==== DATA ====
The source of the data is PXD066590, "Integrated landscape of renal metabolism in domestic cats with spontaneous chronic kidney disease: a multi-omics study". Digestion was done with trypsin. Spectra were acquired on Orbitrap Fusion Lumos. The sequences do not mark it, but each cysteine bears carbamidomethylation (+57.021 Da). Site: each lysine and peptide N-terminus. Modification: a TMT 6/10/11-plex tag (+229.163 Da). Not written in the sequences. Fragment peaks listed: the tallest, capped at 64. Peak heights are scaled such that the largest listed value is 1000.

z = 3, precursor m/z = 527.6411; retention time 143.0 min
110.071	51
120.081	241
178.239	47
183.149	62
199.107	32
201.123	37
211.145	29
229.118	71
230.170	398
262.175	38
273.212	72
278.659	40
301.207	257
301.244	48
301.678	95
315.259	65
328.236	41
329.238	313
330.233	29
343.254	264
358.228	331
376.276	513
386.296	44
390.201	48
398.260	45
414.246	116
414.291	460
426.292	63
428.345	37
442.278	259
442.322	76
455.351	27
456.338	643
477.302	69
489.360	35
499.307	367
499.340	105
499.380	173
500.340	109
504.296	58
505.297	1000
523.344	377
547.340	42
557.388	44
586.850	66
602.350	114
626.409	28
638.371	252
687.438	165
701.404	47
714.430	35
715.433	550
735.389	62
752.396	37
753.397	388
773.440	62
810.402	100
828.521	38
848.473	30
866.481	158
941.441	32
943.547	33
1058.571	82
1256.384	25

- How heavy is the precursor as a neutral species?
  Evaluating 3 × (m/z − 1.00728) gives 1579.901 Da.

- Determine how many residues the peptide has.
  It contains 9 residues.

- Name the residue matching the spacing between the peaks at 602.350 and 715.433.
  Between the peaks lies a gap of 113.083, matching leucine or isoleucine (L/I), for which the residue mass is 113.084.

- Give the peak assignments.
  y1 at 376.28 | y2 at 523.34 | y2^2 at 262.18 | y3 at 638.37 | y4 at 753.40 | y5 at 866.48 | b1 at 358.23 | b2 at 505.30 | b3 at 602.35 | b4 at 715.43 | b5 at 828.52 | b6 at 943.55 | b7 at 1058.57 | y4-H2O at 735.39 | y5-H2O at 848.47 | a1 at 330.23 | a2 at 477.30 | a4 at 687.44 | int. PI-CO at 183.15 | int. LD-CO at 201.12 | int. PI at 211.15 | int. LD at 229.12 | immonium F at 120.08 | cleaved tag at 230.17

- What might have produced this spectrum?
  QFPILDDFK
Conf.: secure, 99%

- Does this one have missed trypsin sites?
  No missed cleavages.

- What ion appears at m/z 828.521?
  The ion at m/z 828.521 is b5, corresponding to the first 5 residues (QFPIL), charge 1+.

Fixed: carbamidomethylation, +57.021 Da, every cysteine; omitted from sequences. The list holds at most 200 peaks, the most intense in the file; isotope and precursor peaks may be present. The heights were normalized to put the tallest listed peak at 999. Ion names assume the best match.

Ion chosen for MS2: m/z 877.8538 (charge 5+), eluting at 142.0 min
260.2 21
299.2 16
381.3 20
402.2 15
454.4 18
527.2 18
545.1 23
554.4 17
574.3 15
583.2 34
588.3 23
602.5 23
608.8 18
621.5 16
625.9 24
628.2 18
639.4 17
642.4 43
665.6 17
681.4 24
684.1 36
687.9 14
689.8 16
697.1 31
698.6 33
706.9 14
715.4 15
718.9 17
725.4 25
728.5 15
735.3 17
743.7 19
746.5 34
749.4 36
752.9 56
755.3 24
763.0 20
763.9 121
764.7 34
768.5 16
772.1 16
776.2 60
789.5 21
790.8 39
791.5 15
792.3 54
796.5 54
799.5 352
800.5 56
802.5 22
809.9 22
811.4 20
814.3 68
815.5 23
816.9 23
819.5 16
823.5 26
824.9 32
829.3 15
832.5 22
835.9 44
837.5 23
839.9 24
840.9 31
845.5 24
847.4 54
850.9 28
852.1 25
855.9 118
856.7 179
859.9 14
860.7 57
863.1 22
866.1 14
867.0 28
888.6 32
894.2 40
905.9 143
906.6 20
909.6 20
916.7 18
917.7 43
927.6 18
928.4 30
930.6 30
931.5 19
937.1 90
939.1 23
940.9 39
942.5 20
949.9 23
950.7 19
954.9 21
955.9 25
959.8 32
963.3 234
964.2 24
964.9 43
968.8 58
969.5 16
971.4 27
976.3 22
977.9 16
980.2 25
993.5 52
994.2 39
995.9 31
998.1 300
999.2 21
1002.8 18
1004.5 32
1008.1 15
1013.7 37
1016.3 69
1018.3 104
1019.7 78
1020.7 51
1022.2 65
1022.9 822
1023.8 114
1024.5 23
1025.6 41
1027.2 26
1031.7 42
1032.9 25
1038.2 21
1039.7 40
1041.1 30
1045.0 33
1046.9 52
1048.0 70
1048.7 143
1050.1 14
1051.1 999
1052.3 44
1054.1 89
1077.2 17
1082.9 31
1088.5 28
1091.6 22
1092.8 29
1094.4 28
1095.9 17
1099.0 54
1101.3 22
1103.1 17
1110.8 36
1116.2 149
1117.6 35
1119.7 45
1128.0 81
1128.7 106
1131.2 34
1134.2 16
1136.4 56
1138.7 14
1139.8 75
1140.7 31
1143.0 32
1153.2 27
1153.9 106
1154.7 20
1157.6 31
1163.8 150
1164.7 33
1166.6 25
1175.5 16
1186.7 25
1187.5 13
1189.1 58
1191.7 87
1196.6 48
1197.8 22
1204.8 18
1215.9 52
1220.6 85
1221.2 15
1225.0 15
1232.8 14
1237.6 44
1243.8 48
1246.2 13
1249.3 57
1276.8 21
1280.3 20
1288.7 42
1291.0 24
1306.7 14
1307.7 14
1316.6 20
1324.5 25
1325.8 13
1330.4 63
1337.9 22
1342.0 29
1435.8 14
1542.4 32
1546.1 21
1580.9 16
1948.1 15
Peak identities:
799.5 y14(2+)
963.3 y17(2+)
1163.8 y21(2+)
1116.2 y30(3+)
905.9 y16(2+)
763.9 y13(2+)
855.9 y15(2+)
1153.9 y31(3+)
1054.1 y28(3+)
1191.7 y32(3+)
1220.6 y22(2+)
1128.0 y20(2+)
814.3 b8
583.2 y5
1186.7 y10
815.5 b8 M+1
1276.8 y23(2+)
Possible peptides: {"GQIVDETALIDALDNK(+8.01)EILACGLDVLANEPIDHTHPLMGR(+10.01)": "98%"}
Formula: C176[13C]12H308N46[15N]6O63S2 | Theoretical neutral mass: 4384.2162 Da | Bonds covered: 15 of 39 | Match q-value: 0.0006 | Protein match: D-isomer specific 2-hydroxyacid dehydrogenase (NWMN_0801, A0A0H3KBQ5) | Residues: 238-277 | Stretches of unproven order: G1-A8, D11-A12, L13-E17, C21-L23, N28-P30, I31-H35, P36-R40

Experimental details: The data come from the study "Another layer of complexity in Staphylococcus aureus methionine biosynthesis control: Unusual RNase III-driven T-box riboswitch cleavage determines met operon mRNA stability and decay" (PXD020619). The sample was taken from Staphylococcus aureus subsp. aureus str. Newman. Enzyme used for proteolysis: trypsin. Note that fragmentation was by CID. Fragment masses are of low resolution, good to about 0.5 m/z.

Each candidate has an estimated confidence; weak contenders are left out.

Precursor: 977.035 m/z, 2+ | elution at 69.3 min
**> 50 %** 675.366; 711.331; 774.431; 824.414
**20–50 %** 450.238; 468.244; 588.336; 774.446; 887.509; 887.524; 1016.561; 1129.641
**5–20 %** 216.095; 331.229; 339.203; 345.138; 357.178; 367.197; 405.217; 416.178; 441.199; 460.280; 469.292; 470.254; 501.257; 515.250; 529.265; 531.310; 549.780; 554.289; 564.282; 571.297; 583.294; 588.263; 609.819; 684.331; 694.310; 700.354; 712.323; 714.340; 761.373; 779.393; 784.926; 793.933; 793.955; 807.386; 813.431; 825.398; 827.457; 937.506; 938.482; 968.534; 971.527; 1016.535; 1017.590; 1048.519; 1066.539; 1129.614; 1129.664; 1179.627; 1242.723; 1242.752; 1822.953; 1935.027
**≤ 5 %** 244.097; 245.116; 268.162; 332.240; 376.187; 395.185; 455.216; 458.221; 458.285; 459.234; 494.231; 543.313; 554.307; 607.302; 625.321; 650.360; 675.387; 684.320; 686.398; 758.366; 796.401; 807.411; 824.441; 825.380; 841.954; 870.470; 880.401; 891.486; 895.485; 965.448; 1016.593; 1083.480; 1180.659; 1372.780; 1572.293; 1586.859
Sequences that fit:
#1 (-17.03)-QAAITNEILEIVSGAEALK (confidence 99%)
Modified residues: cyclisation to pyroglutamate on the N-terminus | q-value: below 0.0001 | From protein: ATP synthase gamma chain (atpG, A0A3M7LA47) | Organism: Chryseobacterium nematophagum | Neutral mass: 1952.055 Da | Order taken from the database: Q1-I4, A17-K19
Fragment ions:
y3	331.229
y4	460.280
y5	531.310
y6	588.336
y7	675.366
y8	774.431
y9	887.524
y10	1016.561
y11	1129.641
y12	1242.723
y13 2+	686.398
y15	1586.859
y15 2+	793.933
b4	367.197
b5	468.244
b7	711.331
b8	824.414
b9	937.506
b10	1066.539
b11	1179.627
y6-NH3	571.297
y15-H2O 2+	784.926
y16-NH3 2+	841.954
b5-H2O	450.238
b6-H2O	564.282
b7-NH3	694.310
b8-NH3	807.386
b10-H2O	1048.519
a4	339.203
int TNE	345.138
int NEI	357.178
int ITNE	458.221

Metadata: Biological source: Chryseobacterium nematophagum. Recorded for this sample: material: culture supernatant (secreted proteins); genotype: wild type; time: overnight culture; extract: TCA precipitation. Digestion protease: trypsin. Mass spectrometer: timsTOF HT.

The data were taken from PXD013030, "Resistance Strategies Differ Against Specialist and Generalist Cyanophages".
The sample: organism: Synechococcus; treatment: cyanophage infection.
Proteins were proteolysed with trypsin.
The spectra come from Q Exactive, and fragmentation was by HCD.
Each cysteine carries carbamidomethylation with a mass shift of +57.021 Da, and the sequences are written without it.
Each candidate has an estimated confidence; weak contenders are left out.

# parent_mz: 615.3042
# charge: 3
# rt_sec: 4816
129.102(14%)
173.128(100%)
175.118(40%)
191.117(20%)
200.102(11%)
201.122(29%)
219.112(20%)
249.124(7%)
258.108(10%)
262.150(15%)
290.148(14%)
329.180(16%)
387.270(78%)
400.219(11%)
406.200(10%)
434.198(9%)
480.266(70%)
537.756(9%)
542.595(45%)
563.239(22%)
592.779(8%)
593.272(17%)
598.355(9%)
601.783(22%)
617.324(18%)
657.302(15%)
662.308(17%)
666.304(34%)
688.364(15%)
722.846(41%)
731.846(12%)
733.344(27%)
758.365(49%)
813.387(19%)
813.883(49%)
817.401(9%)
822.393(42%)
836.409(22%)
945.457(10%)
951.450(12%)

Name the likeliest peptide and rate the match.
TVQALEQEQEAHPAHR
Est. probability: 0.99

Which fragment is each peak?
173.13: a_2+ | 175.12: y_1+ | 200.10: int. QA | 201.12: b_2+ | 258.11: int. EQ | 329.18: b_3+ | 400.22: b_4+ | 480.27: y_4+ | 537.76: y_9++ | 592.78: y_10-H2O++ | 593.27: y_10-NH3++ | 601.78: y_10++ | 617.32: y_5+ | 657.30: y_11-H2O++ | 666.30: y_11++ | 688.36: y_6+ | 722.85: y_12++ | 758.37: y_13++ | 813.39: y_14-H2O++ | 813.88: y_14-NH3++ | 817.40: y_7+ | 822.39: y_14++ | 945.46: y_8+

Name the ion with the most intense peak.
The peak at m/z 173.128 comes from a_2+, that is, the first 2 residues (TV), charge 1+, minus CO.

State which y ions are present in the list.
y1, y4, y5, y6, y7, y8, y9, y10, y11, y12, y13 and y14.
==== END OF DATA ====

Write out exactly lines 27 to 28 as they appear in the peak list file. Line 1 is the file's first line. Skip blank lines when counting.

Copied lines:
398.260	45
414.246	116